I Know What I Suck At

Updated: Apr 19


There are few things I am trained to accomplish by myself. Being handy is not a trait that runs deep in the Kilman lineage. My dad’s idea of being handy was to be handed the phonebook to look up a carpenter. Wendy and I painted every room in our first house and I truly believe she was having divorce papers drawn up while I was cleaning the brushes. Most

projects I start end up costing me more after I have to bring in a professional to fix what I have done.


One of my closest friends is an accomplished OB/GYN physician. She handles the most critical moments in a woman’s life and truly performs miracles bringing life into the world on a daily basis. She studied 8 years and then residency on top of years of focused practice to become a well-known physician that is trusted by hundreds of her patients.


I don’t know about you, but I never once thought during the pregnancy and subsequent births of my two kids that I should take over or that I knew better than the doctor what we should be doing. During the births I was trying not to pass out.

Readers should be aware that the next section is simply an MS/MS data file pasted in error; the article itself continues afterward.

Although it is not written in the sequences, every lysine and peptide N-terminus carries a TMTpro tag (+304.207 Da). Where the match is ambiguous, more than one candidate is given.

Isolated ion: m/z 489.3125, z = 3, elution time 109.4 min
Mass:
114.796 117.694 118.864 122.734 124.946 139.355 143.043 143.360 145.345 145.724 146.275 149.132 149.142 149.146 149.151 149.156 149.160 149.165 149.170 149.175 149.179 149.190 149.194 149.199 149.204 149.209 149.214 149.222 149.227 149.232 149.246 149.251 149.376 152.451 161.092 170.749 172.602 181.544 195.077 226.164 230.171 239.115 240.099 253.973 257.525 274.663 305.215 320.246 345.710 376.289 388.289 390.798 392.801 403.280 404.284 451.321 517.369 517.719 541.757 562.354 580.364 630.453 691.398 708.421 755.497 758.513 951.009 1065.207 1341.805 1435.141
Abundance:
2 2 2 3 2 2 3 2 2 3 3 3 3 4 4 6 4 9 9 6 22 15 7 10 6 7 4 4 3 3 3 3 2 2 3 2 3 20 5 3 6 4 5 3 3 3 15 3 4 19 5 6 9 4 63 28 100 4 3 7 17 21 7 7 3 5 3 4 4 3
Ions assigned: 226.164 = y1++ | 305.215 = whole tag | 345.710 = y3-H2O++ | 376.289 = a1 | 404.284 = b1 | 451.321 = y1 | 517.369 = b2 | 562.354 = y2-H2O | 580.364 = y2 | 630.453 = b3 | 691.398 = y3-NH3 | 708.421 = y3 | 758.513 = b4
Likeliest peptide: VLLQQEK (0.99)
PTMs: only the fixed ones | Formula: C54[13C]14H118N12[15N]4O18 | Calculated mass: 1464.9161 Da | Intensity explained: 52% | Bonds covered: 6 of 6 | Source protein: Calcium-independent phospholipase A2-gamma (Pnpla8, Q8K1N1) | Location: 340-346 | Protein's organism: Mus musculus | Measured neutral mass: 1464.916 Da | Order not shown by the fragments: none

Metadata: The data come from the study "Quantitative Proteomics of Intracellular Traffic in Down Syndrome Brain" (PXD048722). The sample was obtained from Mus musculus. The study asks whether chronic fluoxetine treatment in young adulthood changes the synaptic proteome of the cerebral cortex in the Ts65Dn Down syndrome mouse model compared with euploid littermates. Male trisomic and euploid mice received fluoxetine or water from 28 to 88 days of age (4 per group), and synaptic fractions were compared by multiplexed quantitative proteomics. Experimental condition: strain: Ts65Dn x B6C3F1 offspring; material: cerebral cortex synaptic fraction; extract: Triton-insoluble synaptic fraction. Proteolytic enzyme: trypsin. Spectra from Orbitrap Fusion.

So we have established I suck at being a handyman and I am not trained to take care of a pregnant woman and the birth of her child. These are just two of millions of things I have to remind myself I suck at. See, we all want to think we can do it ourselves forgetting there are people that are REAL experts at that task.


So let's flip it. You are an accomplished executive with a business. You invest into hospitality venues, you know SAAS better than anyone, or you have a software solution you have worked your life to bring to market. We call you “engineers”. You know how to do your “thing” better than others. A Physician is an “engineer”.


As the months go by, you find yourself worrying and dealing with your marketing and business plan, growing the revenue line, managing vendors and personnel, and trying to figure out how to be successful. Last time I checked you are a great “engineer”, not someone dying to own and run a business. Matter of fact, the time you spend on the “business side” is time away from your passion which is why you started the business. One of the major factors of burnout amongst “engineers” is not the actual “thing” they do for a living. What does cause burnout is managing all the nuance it takes to gain customers, retain those leads and converting it all to revenue growth. That is my “engineer” sweet spot.


So, I make you a promise. I won’t perform surgery or write custom code to launch people to Mars if you promise to not try to run your SEO strategy. I also promise no more home DIY projects – if I try again, I might need a couch to crash on when Wendy kicks me out!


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